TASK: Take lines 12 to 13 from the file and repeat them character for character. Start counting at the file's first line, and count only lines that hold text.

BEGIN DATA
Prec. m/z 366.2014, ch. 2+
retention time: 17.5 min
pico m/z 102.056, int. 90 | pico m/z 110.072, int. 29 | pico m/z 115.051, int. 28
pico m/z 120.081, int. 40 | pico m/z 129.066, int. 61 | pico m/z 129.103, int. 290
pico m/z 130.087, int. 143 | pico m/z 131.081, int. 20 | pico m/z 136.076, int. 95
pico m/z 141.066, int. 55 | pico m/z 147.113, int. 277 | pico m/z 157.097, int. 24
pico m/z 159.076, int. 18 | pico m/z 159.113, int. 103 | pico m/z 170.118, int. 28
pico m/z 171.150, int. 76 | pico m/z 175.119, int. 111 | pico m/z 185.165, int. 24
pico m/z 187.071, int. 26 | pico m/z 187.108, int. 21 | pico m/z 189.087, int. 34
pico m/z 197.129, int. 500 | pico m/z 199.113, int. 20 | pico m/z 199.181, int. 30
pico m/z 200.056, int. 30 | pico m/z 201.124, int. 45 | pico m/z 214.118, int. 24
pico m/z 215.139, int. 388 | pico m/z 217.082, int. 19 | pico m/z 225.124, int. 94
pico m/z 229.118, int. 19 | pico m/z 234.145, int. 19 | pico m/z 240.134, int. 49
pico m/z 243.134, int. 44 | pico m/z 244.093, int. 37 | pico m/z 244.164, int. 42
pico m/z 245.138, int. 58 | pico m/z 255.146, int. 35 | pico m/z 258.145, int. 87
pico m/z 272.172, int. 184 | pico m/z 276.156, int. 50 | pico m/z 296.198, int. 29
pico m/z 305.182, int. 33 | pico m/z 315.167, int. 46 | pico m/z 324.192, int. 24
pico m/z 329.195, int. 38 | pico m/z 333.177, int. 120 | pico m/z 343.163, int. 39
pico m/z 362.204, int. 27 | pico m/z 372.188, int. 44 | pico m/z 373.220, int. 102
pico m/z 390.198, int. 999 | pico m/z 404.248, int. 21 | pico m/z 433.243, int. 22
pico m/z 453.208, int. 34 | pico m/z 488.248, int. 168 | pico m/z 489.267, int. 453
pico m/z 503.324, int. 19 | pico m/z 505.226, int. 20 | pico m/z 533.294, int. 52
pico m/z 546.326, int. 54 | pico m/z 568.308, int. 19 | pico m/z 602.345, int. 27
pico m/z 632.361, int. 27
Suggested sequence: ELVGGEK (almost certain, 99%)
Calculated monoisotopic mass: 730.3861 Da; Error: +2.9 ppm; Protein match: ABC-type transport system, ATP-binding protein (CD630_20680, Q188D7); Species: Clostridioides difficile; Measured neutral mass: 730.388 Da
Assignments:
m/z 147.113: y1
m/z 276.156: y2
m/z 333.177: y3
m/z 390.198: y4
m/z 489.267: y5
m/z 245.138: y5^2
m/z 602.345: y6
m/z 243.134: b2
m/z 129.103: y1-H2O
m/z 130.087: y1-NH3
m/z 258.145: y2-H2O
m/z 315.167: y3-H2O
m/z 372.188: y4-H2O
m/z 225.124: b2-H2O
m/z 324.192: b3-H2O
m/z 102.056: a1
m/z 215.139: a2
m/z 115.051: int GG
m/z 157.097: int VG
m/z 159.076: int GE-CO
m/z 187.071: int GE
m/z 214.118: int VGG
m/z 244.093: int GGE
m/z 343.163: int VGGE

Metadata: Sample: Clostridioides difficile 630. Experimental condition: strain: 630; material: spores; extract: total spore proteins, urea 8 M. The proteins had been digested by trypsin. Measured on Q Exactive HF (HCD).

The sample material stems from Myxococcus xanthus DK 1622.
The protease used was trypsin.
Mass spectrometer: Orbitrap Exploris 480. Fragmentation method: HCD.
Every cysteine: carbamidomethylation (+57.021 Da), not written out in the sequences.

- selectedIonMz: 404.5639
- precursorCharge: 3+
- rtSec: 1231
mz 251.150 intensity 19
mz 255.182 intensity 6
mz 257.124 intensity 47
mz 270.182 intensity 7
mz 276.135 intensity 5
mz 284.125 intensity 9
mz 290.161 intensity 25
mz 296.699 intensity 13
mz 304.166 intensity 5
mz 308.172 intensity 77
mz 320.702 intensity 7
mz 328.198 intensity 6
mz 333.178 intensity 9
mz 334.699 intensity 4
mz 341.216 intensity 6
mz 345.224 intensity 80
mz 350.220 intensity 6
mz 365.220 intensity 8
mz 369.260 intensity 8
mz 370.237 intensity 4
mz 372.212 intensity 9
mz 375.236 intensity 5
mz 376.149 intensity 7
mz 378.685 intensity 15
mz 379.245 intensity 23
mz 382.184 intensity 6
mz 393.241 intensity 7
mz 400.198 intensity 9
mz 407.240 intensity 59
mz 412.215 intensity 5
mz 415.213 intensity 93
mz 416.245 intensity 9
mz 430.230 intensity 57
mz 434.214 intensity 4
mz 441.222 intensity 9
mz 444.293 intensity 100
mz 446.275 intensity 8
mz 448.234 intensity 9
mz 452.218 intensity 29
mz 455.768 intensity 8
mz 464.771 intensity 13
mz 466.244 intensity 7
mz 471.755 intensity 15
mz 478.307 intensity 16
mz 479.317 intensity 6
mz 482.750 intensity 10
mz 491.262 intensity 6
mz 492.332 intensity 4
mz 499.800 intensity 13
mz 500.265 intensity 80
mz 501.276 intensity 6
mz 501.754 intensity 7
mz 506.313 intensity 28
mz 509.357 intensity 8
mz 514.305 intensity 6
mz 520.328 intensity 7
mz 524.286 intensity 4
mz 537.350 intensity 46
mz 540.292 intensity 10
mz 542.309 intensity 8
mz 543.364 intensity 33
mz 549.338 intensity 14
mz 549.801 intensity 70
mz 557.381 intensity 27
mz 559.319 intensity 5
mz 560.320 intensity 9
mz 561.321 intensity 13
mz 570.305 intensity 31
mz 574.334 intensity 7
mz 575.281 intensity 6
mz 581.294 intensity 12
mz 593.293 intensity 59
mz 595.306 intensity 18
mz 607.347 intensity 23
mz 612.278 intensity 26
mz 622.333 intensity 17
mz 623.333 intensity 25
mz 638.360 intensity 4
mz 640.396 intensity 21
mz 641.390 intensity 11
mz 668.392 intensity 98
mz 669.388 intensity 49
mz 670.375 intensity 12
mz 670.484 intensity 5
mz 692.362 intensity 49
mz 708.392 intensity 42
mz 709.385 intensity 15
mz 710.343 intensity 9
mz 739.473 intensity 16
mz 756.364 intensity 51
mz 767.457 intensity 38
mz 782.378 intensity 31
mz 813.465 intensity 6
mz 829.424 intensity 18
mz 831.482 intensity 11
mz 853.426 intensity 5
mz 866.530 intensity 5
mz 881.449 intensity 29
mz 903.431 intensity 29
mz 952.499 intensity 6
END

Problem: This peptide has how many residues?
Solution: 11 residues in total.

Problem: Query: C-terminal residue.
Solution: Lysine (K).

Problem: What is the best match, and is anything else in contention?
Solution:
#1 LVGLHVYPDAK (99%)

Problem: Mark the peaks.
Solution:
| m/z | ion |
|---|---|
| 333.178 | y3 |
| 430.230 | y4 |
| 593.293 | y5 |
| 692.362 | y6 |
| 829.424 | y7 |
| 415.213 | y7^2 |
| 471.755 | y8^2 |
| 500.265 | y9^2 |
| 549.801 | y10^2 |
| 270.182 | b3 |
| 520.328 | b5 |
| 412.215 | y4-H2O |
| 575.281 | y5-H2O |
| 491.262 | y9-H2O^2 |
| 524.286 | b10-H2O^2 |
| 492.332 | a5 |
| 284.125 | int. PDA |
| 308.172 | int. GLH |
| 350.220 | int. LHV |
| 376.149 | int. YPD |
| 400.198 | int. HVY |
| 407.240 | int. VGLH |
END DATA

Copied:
pico m/z 215.139, int. 388 | pico m/z 217.082, int. 19 | pico m/z 225.124, int. 94
pico m/z 229.118, int. 19 | pico m/z 234.145, int. 19 | pico m/z 240.134, int. 49